Separation of politics, marriage necessary

Vel Lewis

Monday was a historic day for Alabama as same-sex marriage licenses were issued in the state and some couples were able to get married. The world did not end, and Alabama did not burn for allowing same-sex couples to marry. Instead, something beautiful happened. Large contingents of Alabamians came together throughout the state to cheer on people who finally had the opportunity to marry the person they love.

Unfortunately, some counties in Alabama refused to issue licenses due to a statement from Chief Justice Roy Moore. The reason for doing this is not entirely clear, but it can be assumed that it was politically motivated. No doubt this order stemmed from conservative political pressure, resulting in Justice Moore publicly denouncing the federal ruling. This is why judges should not be elected on the basis of political party affiliations. It allows for certain political and religious beliefs to reign supreme in the justice system that should be focused on upholding the Constitution. Judges should be free to make their 
rulings without fear of their decisions affecting them politically in the next election.

Alabama’s ban on same-sex marriage has caused many divides in both government and religion. Arguments for and against the separation of church and state continue to be brought up in regards to marriage. People should not presume that they can define how others should live their lives. Another person’s private life, love life and married life is their own business. It is appalling that some think it is their prerogative to make rules as to what is an acceptable form of love.

The arguments that marriage should be between a man and woman because of Biblical associations have been taken out of context when defining marriage in the law. Why are some forms of sin, as detailed in the Bible, seen as less sinful than others? We all commit sins and in the the Bible they are all seen as equal. Christians who use the Bible to argue against same-sex couples are being hypocrites because no one is free of sin.

One of my Facebook friends said the majority of Alabamians support a ban on same-sex marriage and those of us who disagreed with the majority could either deal with people’s opposition or leave the state. Well, I am not going anywhere. If the majority of people do not want same-sex marriage in my state, I am not going to just accept it or leave. I am going to keep fighting until we are all equal in the eyes of the law. Did change ever occur because people left the state despite the opinions of the majority? No, they stayed and fought. The hard work of thousands have allowed for us to get to where we are today. Just 10 years ago, it was rare for people to be open about their sexual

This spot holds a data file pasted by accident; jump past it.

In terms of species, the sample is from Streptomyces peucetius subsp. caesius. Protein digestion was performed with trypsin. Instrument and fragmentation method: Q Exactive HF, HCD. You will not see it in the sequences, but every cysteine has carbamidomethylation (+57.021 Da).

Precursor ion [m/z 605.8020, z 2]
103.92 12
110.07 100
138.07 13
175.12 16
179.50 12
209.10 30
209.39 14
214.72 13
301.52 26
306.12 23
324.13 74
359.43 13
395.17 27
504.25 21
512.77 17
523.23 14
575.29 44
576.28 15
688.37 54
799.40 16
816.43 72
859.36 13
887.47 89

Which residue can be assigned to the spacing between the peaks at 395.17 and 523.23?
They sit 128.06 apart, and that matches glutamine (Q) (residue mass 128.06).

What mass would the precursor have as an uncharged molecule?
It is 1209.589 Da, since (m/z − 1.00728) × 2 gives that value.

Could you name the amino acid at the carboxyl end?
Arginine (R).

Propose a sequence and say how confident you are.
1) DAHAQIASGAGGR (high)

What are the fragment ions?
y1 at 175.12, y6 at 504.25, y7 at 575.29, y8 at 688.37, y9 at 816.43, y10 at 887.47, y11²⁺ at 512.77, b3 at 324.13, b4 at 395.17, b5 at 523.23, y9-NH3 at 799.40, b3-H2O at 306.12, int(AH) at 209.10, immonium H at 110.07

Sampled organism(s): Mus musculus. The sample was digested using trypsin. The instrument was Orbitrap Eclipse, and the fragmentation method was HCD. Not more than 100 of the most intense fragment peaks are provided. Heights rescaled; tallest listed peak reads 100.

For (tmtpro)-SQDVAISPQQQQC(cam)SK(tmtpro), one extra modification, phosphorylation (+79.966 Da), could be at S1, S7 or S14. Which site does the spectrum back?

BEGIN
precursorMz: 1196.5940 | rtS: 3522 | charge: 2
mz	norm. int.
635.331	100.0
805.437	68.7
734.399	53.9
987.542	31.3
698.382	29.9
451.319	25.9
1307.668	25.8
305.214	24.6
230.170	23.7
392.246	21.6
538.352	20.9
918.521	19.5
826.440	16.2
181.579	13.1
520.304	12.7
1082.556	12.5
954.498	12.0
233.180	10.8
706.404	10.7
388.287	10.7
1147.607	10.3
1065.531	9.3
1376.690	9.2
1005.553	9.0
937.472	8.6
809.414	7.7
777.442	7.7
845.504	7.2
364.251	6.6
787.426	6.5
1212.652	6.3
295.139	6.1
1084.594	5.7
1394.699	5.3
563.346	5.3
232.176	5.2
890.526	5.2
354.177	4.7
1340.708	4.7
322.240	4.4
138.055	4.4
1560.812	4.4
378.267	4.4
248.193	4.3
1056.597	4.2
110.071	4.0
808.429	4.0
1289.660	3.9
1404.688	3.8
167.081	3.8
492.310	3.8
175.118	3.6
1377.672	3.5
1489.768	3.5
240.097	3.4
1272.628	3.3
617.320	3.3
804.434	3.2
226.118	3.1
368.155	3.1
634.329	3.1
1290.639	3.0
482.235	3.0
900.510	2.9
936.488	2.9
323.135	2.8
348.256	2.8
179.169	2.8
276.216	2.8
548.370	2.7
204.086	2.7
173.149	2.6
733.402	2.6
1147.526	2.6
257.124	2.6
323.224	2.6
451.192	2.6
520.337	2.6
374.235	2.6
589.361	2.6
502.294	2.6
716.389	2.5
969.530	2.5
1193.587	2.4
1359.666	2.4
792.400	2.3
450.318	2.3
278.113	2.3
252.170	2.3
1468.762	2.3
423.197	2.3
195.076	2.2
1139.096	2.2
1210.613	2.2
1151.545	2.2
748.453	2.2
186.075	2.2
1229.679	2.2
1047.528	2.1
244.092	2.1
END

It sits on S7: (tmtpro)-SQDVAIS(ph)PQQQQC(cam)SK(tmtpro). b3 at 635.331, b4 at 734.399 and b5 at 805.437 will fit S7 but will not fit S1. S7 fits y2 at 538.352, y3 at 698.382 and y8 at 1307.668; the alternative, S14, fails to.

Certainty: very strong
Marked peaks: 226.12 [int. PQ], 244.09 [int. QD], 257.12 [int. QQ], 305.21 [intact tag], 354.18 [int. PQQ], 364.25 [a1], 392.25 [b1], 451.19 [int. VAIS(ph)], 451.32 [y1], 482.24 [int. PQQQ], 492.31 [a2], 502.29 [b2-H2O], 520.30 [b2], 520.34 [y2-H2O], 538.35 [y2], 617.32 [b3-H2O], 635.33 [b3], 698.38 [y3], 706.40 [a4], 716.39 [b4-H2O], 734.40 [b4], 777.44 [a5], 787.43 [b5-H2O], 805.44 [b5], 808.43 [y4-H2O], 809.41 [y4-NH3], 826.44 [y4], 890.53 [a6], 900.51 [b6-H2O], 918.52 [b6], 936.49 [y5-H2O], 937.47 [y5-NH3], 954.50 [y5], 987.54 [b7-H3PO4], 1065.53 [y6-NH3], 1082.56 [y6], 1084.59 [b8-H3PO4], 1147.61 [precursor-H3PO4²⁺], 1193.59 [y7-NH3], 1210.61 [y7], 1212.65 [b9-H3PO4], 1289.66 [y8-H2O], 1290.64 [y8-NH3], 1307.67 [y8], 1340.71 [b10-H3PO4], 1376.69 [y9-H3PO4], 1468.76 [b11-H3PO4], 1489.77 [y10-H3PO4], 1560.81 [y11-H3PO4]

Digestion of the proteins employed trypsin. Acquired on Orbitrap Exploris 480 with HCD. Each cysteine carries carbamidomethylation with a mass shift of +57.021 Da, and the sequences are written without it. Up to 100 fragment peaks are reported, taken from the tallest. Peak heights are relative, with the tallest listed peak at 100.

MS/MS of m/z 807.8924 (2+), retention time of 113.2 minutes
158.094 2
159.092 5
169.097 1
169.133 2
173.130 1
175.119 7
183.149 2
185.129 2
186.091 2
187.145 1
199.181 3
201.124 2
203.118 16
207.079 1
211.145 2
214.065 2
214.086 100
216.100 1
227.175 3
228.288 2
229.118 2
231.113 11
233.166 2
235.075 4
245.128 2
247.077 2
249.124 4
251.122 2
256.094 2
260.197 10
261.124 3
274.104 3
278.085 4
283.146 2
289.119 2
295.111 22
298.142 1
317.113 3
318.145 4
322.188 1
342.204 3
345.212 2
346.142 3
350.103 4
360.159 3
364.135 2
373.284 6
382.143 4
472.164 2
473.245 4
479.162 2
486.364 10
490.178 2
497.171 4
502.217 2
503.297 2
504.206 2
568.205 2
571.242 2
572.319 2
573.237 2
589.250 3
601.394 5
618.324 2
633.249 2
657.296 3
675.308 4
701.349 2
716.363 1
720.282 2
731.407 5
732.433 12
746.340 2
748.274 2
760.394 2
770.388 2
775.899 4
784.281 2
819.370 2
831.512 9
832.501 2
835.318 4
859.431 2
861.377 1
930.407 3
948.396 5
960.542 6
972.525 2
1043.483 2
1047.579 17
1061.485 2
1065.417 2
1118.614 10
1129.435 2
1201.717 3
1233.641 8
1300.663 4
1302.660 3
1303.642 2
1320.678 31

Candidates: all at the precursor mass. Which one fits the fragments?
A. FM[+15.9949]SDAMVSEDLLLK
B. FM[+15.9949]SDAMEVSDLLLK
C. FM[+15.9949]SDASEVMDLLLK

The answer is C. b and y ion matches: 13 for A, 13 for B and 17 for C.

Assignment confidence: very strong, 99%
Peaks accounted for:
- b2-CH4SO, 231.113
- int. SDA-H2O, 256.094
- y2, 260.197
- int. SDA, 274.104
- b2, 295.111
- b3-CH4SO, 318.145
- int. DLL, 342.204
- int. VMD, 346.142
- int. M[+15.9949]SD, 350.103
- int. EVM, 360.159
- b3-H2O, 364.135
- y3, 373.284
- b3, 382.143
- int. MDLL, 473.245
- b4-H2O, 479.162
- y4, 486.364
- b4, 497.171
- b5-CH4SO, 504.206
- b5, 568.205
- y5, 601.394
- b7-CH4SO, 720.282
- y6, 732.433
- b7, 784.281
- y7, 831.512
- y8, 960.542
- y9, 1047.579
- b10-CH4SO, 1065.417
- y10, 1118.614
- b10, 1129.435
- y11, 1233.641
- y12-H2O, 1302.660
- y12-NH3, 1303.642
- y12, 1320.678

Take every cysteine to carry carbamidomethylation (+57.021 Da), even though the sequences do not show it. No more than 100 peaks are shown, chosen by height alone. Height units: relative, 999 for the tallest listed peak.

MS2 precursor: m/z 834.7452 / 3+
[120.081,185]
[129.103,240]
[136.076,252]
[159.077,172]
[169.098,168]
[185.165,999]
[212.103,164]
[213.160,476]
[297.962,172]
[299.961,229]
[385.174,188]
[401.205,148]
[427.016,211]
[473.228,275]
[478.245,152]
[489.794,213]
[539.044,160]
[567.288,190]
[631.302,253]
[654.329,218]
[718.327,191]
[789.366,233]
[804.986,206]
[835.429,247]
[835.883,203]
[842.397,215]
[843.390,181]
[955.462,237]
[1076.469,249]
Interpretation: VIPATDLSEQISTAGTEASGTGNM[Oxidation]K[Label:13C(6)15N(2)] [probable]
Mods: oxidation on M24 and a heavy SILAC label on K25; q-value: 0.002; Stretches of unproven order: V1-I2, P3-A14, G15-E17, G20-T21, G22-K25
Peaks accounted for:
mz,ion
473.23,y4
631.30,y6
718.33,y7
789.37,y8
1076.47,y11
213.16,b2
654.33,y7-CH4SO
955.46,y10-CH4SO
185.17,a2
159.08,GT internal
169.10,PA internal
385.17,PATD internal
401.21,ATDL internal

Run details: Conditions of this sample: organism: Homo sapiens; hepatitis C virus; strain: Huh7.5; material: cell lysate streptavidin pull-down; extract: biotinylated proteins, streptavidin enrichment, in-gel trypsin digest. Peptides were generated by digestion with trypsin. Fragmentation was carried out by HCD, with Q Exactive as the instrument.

preferences. Now more than ever, it is embraced and accepted.

There is a cultural shift happening right before our eyes. We need to embrace the change that is occurring instead of rejecting it. I firmly believe that love is blind, and that it sees no color or gender. It is truly a beautiful thing to publicly express the love you have for another through marriage, and it should be available to everyone no matter who they choose to marry.

Alabama has been given this unique opportunity to be a positive example for other states and the world. Some will say if Alabama can do it, then we can too. This is our chance to show that our state is inclusive to everyone and keep the past in the past. The future is bright for us. So no, Alabama is not going to burn in Hell, but will blaze a trail that will instead burn the chains of oppression that have long held us captive from forward progress.

Vel Lewis is a junior majoring in public relations and political science. Her column runs biweekly.